Sex, money, drama — for the women of Lizzie Borden's Working Girls, it's just another day at the office. First released in 1986, the revolutionary film tracks a group of New York City sex workers as they go about their daily lives, navigating everything from breakfast to condoms. Now, a new restoration of the film is set to premiere at New York's IFC Center on June 18, with a Criterion Collection DVD and Blu-Ray release to follow in July.
Inspired by some of Borden's own acquaintances, Working Girls marked a turning point for depictions of sex work on-screen, turning a lens on the transactions and economics involved, rather than presenting it as salacious or erotic.
"Several women I knew — artists, graduate students, photographers — worked at a small brothel in the East 20s in New York," Borden told Refinery29 over email. "I’d never seen this kind of middle-class 'working girl' portrayed in films before — only high-priced escorts or low-level street work. My friends did it because they needed jobs that would give them time to make their own work or to study. I was also interested in the gray area between 'working' — the actual exchange of money — and sleeping with someone for dinner, clothes or rent, which was socially acceptable."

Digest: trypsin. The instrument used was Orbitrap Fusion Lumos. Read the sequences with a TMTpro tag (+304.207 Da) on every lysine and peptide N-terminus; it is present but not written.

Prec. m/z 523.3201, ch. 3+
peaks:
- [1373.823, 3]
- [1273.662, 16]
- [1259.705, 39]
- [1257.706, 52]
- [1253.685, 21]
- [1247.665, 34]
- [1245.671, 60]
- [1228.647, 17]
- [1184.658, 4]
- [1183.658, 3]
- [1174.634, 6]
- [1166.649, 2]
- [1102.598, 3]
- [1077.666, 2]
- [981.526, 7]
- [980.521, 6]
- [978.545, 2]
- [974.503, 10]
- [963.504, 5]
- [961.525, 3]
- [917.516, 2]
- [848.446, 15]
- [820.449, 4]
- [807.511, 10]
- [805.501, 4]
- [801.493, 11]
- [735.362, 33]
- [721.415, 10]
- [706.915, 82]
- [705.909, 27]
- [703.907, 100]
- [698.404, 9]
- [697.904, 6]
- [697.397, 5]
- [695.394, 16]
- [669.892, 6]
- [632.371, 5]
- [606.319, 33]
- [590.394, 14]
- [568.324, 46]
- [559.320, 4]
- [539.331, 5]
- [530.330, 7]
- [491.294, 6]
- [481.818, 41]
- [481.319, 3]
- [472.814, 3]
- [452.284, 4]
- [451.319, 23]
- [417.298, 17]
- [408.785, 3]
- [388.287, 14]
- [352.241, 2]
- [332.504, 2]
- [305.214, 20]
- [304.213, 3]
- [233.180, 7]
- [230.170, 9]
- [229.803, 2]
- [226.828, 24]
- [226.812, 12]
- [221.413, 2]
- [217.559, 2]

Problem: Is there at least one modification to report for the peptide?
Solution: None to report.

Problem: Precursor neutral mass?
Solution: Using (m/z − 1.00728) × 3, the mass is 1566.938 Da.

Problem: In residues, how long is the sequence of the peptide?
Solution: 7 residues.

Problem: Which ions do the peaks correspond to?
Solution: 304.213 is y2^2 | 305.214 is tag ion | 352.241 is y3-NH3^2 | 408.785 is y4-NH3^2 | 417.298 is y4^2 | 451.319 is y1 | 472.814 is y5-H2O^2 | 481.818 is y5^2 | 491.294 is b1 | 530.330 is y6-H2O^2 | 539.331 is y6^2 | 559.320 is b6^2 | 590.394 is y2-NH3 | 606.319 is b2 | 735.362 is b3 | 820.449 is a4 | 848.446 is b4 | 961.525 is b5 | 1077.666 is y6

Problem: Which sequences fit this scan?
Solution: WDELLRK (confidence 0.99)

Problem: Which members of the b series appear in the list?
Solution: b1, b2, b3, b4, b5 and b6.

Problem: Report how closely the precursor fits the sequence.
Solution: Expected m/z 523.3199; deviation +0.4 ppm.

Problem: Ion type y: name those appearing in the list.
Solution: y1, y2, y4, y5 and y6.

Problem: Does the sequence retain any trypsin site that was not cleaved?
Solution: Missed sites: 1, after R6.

Shot on the heels of Borden's seminal 1983 feminist classic Born in Flames, Working Girls was instrumental in pioneering the female gaze. The bodies we see aren't airbrushed or idealized, nor are we looking at them from the perspective of the men who are paying for sex. In her email, Borden compared Working Girls' positive and non-judgmental attitude to sex work to more recent films like "Leaving Las Vegas, Tangerine, Afternoon Delight, Cam Girl and the upcoming Zola."
But 35 years ago, that vision wasn't easily realized. Distributors and producers feared that such a film would be too pornographic for mainstream distribution. In the end, a brothel set was assembled in Borden's own loft, and everything was shot on a tiny budget of $300,000. In the end though, Working Girls grossed nearly $2 million at the box office, and took home the Special Jury Prize at the Sundance Film Festival— proof that audiences were hungry for a real, honest look at a taboo subject.
They still are. Put aside the perms and shoulder pads, and the trailer for the upcoming restoration feels shockingly modern. It opens on Louise Smith as Molly, a queer sex worker who wakes up next to her girlfriend, makes some toast, and gets to work. These banal everyday tasks set the scene — for her, this is just a regular day. Rinse and repeat. Likewise, the woman who runs Molly's brothel isn't a stereotypical villain. She's just another business owner, sometimes exploiting those who work for her in pursuit of profit. In another thirty years, we might have called her a girlboss.
In that sense, the film's core premise remains as relevant as it was when Borden first picked up the camera: "I was asking then and now: Which is worse, spending 40+ hours working a low-paying job you hate and barely getting by; or a few hours a week “renting” your body and having time for yourself and paying your bills?"
Watch the full trailer below: